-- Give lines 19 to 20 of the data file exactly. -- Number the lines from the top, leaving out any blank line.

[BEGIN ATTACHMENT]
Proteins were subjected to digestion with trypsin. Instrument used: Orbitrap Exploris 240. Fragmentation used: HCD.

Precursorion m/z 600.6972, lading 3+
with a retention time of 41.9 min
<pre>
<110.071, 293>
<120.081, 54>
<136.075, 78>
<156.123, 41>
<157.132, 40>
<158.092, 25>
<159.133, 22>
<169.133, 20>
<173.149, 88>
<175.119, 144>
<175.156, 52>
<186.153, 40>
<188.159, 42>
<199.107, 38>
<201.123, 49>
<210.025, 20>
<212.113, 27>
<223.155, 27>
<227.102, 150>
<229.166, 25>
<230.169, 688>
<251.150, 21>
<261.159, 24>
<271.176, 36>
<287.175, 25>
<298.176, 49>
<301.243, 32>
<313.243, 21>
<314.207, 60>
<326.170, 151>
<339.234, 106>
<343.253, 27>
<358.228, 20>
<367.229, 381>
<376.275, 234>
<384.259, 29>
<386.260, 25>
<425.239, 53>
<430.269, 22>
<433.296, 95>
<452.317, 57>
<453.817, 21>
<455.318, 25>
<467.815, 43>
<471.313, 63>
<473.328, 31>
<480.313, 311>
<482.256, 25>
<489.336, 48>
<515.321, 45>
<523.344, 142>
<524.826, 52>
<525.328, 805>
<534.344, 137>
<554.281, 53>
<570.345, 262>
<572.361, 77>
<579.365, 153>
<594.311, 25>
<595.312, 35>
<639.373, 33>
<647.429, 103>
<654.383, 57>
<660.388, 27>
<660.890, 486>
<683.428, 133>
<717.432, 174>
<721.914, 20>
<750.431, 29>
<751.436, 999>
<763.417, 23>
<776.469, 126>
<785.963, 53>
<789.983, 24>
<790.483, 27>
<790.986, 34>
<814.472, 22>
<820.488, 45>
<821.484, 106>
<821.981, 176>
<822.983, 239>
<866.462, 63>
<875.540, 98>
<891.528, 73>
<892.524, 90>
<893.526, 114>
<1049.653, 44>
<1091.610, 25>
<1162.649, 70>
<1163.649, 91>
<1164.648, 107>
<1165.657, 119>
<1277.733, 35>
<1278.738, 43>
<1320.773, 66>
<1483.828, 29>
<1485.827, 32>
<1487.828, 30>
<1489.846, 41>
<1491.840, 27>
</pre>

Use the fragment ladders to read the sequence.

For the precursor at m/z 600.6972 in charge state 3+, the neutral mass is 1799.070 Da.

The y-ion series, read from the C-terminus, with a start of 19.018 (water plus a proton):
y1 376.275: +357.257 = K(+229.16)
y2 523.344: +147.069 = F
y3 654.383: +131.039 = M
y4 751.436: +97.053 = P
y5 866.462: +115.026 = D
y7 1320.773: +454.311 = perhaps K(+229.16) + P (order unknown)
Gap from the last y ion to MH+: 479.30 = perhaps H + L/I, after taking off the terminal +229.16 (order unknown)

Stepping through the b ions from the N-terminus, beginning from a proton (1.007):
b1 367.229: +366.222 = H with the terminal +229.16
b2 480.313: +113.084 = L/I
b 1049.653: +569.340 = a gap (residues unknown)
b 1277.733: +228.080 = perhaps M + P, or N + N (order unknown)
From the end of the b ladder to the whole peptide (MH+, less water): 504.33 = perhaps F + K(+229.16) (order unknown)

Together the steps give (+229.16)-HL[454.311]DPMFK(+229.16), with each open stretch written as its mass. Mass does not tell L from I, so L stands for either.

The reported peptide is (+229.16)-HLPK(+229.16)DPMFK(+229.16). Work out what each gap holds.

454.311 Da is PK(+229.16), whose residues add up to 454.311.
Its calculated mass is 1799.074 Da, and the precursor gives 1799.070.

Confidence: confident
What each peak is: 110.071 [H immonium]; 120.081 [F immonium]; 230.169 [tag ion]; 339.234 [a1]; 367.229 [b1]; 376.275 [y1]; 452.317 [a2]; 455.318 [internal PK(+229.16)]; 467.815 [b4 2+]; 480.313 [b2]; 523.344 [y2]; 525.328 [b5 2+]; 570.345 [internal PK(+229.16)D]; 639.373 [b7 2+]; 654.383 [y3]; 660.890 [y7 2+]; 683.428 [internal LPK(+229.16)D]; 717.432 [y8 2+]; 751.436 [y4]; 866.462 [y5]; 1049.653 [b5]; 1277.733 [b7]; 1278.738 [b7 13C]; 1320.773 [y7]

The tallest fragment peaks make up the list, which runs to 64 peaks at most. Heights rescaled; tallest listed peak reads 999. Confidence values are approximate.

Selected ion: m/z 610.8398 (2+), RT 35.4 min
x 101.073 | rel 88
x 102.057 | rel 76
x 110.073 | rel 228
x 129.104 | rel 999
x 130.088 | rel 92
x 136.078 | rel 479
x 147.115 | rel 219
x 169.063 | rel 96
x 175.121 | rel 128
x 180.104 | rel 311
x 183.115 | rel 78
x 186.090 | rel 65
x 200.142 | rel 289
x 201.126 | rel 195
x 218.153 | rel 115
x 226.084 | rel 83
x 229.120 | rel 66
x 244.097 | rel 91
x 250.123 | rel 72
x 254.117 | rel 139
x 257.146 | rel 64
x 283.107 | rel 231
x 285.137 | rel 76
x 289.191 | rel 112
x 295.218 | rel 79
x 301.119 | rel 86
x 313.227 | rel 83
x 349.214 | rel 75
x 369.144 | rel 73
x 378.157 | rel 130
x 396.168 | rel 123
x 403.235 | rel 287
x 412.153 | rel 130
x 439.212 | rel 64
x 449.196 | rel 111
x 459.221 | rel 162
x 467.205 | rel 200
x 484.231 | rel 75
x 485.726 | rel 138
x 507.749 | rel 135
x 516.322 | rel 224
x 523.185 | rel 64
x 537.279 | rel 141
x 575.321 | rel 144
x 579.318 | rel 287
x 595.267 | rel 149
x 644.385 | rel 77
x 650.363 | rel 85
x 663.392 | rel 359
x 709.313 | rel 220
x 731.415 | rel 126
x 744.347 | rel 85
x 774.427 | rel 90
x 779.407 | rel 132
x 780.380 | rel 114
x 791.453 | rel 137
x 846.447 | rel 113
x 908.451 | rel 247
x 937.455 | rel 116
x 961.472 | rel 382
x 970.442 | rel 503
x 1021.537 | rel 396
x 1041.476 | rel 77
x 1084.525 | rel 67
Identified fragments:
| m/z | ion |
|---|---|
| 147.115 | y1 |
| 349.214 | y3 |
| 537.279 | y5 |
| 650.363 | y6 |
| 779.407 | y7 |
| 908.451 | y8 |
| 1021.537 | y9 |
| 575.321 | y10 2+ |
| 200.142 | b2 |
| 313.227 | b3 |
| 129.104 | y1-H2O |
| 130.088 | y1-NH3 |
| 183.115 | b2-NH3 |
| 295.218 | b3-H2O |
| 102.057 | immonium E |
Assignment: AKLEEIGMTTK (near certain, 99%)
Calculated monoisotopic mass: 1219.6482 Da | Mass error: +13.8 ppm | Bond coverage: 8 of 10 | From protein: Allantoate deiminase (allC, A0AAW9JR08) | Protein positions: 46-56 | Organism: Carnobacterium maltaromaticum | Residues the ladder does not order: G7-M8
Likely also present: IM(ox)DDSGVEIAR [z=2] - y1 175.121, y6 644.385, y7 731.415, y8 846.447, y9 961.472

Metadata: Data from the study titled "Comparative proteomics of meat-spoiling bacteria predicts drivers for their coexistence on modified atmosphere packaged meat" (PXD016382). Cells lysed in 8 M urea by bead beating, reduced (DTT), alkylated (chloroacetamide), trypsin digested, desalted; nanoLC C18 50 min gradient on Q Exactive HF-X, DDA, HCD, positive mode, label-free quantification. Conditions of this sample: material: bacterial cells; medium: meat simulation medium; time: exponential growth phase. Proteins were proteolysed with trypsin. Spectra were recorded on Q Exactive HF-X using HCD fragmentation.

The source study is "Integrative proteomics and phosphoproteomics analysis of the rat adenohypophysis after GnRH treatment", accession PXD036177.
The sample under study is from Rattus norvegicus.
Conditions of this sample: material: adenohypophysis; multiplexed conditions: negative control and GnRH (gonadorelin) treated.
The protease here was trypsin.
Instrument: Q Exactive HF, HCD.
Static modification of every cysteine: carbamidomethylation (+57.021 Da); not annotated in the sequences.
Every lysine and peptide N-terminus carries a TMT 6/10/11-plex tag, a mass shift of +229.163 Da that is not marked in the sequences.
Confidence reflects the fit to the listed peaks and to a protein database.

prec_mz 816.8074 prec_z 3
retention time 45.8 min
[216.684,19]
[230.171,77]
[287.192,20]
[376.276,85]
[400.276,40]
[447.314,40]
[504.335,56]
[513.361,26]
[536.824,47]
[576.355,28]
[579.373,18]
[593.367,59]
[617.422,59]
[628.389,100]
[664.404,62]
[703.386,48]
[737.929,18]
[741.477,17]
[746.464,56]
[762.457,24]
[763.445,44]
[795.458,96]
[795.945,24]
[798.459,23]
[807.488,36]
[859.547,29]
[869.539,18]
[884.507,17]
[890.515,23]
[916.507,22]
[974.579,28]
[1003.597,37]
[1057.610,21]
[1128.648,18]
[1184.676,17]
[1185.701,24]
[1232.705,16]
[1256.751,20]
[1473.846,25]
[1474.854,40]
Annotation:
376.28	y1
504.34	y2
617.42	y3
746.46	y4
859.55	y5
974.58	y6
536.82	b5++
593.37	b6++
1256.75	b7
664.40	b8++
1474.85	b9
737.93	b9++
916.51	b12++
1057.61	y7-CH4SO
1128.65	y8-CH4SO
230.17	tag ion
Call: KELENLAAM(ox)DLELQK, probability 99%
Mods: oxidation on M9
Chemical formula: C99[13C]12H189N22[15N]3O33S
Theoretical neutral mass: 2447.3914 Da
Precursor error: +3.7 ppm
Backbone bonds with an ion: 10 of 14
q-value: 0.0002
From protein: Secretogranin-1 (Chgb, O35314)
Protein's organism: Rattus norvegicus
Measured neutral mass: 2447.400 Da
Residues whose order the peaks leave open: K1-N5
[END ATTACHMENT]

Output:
<201.123, 49>
<210.025, 20>